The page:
Opening Day

2015 Opening Day Shopping List

Woo hoo! It's finally upon us--Opening Day of the Thursday Bellevue Farmers Market. And just in time because I ran out of meat yesterday, I ran out of honey the last time I made granola, and I'm pretty tired of cabbage and carrots and mushy apples and no-longer-very-tasty Satsumas.

What's on your fresh and local shopping list? Here's mine:

1. Asparagus! Picked-in-the-last-24-hours asparagus is flavorful and almost nutty. I roast it with some olive oil or throw it on the grill. (Or see this Crawford Farms article for other recipe ideas.)

Crawford Farms pic

2. Spring Salad Fixings! Yes, it's time for a break from coleslaw and winter salads based on grated carrots and cucumbers. Grab whatever greens you find and dress them simply--fresh doesn't require a lot. The Food Network offers this suggestion. Great add-ons would be a tomato or some cubes of fresh cheese.

Food Network pic--it practically dresses itself!

3. Apples and Pears that have been properly cold-stored. There's a reason the grocery-store offerings are mushy now (or from Argentina).

4. Honey. Since I make my own granola, we go through a lot of honey. Time to re-stock. My daughter still remembers the chunk of honeycomb Cary Therriault of Cascade Natural Honey gave her when we visited him and his bees at work.

She even licked the cardboard

5. Meat. As in ground beef, ground pork, bacon, beef stir-fry, pork stir-fry, beef stew meat, sausage, and chicken. We are unabashed carnivores in our house, but we do like to think of our animals as happily fed and strolling about until Death comes for them.

6. Salmon. Brushed with a little teriyaki sauce and thrown on the grill alongside the asparagus.

7. Tuna jerky. A favorite family snack, and we're entering summer swim season, when I always need a little cooler full of snacks. Fishing Vessel St. Jude isn't at the Market every Thursday, but they're scheduled for Opening Day! See the website for other dates. And don't forget their volume discount, if you need to stock up on the world's best canned tuna!

Little Maggie knows what she's doing

8. Eggs. If I'd been thinking, I would have put this higher up the list. Because our family eats eggs like they're going out of style. And the eggs at the Market have the lovely, cohesive whites and bright yolks that signal more nourishment.

9. An impulse snack. Hmmm.... after such a long hiatus, will it be a soft pretzel? A piece of pizza? A hum bao from The Box? A cookie or pie-let? Ice cream or a pop? I can't say, because then it wouldn't be an impulse buy...

10. Dinner itself? This Thursday is already packed with kids' practices and a swim team meeting, so I'm not sure how cooking dinner will even happen. What better excuse to wave the white flag of surrender and just grab something at the Market? We could do soup and bread. Or a whole pizza. Or karagi chicken. Or a new discovery. And then we'd just plot right down at a picnic table, with the Haggis Brothers providing toe-tapping mood music, before we rush off to the next place we have to be.

So grab your own list, and we'll see you at the Bellevue Presbyterian Church parking lot from 3-7 pm this Thursday, May 14!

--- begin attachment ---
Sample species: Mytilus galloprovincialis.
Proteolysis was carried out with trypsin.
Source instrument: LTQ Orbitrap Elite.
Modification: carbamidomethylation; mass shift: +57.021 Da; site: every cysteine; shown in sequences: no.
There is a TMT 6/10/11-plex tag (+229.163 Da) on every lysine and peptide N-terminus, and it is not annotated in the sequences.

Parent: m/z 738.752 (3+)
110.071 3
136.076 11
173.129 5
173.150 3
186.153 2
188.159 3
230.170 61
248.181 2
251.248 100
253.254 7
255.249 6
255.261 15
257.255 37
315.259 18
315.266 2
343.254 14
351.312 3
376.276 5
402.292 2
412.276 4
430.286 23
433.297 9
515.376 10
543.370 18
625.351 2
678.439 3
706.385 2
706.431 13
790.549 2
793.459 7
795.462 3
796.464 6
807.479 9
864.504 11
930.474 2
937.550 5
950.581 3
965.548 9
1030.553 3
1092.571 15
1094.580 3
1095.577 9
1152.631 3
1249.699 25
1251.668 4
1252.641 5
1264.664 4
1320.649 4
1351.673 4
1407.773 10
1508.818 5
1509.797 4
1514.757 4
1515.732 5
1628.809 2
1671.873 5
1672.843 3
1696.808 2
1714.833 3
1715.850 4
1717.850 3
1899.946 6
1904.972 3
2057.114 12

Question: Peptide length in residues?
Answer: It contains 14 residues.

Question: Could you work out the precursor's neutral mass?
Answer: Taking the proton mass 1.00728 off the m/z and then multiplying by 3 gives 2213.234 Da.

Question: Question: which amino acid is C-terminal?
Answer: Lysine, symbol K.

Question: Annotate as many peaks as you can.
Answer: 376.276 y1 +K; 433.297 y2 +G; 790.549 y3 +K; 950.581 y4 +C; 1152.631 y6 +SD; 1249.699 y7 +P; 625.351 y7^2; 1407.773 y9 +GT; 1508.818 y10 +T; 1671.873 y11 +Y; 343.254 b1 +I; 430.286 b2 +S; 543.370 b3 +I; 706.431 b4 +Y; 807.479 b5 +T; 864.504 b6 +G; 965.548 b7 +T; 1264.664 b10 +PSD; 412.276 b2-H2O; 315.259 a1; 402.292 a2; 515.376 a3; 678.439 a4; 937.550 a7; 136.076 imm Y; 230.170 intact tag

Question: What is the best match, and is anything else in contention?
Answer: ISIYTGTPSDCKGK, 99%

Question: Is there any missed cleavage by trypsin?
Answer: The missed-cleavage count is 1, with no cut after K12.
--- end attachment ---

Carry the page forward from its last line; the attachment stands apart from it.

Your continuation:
A Salad for All Seasons

Lilac season is already nearly over. And I will say again that I wish those interested in genetically modifying plants would hurry up and work on lilacs. Why the heck is there no ever-blooming lilac? Or at least twice-blooming? Would that not bring as much joy to the world as crops that survive being sprayed with Round-Up or seedless oranges? (Really, how annoyed are we nowadays to find seeds in our oranges or grapes or watermelons? Spoiled.) And once they figure out lilacs, my next vote would be for twice-blooming rhododendrons.

Because lilacs usually bloom a few weeks later, I can't help but feel like the Bellevue Farmers Market should be opening right about now. The lilacs turn brown, and off we go to the Market, right?

Hang tight, everyone. I count 15 more days until the first Thursday Market of the season, with its flowers and tender greens and new and familiar vendors to see. May 14!

In the meantime, I've discovered a passable salad that would certainly taste better in July but will have to do for now. Apart from the storebought cherry tomatoes, which were hard and flavorless and truly awful, this isn't bad:

Faux Summer Corn-Avocado Salad

most of 1 bag of frozen corn, cooked in microwave and drained
half of a red onion, diced
1 ripe avocado, chopped
1 pint of cherry tomatoes, cut in half
2 Tbsp - 1/4 cup chopped fresh cilantro

Combine in a bowl.

Dressing:
2 Tbsp apple cider vinegar
1 tsp Dijon mustard
1/4 cup olive oil
salt and pepper to taste

Mix dressing ingredients and toss with salad. 

Apart from biting into one of those awful cherry tomatoes once in a while, you'll think it's the 4th of July! In fact, I can't wait to make this with our homegrown tomatoes in August.

This salad can be varied with basil. Or with diced carrots and celery and cucumber in place of the cherry tomatoes. Have at it.

And on a final, random note, if you enjoy Food channel shows, especially ones where they travel around the country and find unique food experiences, you'll probably enjoy this book:

A fun series of essays ranging from eating contests to serious barbecue (reminded me of Michael Pollan's Cooked) to tailgate parties and food salvage. If you're headed for L.A. or the Bronx, consult this book first, for its mouthwatering secret Filipino, Korean, and Caribbean restaurants.

Until next week!

Noteworthy Notes, April 2015 Edition

Future Deviled Eggs

It's April 15th - Tax Day! That would be the bad news. The good news is, we have less than one month till Opening Day of the 2015 Bellevue Farmers Market season! The Thursday Market kicks off on May 14th with food, fun, and festivities. If you'd like to get involved as a vendor or volunteer, here's the link you need.